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The Survivorship Spousal ILIT

ILITs can replace income in the event of an untimely death, pay estate taxes and administration expenses, and equalize inheritances among children. However, these trusts are often criticized as inflexible.

By Lawrence T. Jones, J.D.

An irrevocable life insurance trust (ILIT) is an effective estate planning tool. Married couples create ILITs to replace income in the event of an untimely death, pay estate taxes and administration expenses, and equalize inheritances among children. However, these trusts are often criticized as inflexible. A common complaint is that both husband and wife lose access to the life insurance policy’s cash value while they are alive.

An ILIT is an irrevocable trust that is the owner and beneficiary of one or more life insurance contracts. An ILIT cannot be revoked, altered or amended by the grantor (that is, the party creating the ILIT—usually the insured). If the ILIT is properly drafted and administered, the life insurance death proceeds will not be subject to income taxes and will not be included in the taxable estate of the grantor or the grantor’s spouse. Because ILITs are typically “unfunded,” annual contributions from the grantor go to pay premiums. These annual contributions are sheltered (or partially sheltered) from gift taxes by giving trust beneficiaries a power to withdraw contributions to the ILIT. These powers to withdraw (also known as Crummey powers) cause the contributions to be “present interest gifts” that qualify for the annual exclusion from gift taxes.

A Survivorship ILIT owns and is the beneficiary of survivorship life insurance (also known as “second-to-die”), typically covering a husband and wife. It is designed to provide liquidity for estate taxes and administration expenses after the surviving spouse’s death. This trust design is popular because survivorship life insurance is ordinarily less expensive than single life coverage. And, because of the unlimited marital deduction, most estate taxes are deferred until the death of the surviving spouse. However, a concern with Survivorship ILIT’s is that it is often considered impossible to gain access to the policy’s cash values.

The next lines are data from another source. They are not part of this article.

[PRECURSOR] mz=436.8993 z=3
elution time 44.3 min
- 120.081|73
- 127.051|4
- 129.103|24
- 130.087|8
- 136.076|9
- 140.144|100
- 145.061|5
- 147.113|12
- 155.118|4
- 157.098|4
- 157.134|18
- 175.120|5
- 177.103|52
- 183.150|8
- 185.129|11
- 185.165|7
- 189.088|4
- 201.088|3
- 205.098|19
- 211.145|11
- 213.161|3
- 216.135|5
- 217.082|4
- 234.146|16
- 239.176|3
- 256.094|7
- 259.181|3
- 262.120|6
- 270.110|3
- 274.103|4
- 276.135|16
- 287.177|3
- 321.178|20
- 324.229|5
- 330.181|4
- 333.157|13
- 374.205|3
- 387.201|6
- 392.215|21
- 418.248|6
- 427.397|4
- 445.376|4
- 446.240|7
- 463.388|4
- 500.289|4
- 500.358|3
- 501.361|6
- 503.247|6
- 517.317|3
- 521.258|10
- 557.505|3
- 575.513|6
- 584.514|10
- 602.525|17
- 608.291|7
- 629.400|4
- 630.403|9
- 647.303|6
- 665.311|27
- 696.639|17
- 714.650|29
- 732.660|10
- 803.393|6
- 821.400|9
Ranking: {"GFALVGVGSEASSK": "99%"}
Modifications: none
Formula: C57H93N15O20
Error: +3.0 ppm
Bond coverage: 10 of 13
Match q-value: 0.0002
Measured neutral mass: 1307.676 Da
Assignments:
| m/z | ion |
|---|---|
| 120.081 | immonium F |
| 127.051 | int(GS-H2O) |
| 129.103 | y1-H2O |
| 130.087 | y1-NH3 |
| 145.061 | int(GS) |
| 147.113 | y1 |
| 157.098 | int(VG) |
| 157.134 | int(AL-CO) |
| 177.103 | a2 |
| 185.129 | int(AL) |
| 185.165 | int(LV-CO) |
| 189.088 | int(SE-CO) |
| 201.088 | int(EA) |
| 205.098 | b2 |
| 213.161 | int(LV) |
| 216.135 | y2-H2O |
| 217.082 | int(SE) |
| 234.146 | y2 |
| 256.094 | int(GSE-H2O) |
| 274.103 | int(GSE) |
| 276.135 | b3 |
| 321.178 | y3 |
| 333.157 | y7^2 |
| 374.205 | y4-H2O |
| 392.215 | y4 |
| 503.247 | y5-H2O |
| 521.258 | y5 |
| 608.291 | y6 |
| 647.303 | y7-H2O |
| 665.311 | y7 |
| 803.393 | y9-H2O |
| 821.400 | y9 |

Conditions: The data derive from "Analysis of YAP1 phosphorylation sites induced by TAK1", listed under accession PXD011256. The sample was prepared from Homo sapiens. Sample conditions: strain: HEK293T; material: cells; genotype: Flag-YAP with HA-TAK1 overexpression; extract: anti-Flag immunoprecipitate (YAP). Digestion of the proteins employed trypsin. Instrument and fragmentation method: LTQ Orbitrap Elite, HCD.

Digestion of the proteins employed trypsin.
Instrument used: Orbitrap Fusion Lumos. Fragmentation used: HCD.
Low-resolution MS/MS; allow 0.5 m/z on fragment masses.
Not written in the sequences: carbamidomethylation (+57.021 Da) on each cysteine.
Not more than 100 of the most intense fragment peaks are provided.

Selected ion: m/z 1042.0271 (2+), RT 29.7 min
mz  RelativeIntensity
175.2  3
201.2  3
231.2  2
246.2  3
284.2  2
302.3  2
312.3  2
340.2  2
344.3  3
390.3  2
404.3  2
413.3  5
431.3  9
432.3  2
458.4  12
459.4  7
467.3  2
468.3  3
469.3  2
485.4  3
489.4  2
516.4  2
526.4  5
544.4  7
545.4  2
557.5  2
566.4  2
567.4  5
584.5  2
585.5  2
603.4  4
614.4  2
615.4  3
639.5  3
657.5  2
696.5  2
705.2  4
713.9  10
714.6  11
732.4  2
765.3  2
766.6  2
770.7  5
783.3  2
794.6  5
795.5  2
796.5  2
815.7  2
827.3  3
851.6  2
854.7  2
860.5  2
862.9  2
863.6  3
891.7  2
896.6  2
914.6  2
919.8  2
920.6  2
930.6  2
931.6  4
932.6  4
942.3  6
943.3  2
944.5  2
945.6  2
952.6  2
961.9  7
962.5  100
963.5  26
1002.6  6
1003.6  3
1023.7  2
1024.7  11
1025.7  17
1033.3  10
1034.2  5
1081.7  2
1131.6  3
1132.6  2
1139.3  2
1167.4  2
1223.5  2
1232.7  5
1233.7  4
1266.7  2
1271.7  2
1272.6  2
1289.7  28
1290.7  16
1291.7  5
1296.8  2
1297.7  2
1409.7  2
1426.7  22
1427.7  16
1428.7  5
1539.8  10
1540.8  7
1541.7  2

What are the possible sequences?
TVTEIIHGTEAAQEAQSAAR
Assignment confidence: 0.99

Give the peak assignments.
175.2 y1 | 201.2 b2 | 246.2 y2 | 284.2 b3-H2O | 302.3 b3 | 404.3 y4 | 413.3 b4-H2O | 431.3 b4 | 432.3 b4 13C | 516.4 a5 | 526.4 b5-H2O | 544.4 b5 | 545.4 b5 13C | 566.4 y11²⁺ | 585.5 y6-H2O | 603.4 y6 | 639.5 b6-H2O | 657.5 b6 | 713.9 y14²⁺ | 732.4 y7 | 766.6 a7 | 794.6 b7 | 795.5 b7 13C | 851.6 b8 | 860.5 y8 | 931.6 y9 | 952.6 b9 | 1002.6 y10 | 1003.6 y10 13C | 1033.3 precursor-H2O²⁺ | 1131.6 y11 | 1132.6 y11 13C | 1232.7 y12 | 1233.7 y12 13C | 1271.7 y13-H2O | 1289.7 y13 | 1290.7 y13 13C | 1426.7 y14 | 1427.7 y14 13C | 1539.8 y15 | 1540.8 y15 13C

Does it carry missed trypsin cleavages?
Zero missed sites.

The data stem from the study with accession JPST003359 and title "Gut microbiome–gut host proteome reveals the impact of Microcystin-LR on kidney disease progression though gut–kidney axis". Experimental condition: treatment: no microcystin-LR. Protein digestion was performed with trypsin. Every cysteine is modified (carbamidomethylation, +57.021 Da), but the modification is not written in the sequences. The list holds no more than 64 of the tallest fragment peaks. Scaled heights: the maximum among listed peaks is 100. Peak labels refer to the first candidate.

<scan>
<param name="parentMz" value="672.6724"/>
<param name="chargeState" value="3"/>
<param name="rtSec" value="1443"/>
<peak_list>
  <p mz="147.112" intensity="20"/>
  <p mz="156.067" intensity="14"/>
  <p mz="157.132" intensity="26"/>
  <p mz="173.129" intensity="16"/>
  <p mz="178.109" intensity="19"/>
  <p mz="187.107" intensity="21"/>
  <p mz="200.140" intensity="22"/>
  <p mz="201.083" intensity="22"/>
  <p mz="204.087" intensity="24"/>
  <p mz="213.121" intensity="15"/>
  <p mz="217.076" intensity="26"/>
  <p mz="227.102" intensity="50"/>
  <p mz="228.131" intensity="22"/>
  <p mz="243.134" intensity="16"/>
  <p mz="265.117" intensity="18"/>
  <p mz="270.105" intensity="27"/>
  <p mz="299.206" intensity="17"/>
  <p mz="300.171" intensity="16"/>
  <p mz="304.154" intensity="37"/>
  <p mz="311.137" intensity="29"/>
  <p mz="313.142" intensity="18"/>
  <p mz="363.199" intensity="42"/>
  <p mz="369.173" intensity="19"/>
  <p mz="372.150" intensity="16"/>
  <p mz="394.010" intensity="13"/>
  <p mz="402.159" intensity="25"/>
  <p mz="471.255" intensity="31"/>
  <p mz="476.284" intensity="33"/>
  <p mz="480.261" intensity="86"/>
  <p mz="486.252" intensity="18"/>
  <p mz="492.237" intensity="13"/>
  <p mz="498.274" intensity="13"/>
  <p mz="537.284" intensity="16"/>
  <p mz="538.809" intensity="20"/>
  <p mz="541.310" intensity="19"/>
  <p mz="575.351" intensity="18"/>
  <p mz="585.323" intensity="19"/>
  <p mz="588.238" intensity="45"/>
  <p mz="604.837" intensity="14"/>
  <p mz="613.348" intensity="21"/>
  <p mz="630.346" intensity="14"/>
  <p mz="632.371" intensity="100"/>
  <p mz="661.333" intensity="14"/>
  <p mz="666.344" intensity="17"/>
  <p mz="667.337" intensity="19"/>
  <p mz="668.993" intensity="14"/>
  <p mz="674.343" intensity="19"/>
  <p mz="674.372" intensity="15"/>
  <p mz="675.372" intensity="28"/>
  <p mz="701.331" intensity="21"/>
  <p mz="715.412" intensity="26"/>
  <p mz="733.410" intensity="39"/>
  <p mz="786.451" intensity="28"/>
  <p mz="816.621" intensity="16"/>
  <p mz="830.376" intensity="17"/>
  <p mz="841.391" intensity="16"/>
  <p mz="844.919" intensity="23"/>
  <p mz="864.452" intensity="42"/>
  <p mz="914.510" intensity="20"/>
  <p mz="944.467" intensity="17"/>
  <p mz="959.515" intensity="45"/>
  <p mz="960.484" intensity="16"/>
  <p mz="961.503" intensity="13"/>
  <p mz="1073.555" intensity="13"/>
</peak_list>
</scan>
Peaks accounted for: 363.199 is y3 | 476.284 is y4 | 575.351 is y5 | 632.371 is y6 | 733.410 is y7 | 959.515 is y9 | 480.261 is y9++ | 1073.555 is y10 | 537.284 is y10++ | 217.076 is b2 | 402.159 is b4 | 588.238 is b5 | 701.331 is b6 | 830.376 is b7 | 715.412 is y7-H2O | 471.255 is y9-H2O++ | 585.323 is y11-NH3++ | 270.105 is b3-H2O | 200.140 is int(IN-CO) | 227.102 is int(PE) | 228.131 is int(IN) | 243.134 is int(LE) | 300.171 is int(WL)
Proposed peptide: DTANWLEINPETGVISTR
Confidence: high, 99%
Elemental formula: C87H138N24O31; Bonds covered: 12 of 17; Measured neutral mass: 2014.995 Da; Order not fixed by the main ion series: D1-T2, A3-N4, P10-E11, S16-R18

Traditionally, the belief has been that one of the insureds cannot be the beneficiary of an ILIT holding a survivorship policy. To avoid possession of incidents of ownership, which would subject the life insurance death proceeds to be included in the taxable estate, the general understanding is that neither insured spouse could benefit in any way from a survivorship trust. However, by using a special type of Survivorship ILIT, called a “Survivorship Spousal ILIT,” it is possible for one spouse to have access to the cash values during his or her life. Like the Survivorship ILIT, the Survivorship Spousal ILIT is not a new concept. This can be a very effective estate-planning tool, but it is probably not used by enough families.

Two IRS private letter rulings, PLR 9451053 and PLR 9748029, are helpful in illustrating how to design and create a Survivorship Spousal ILIT.

To begin, the Survivorship Spousal ILIT must be established by just one spouse. The grantor spouse is typically the one more likely to die first. [For discussion purposes only, I will assume that’s the husband.]

The other spouse (the non-grantor spouse) is the primary beneficiary. In each of the two PLRs, the non-grantor spouse’s beneficial interest, without a power of appointment (general or limited) was sufficiently restricted so to not be an incident of ownership. The non-grantor spouse can be given the right to receive distributions subject to an “ascertainable standard,” such as “health, education, maintenance, and support,” without causing estate tax inclusion. Or distributions to the beneficiary spouse can be solely within the discretion of the trustee.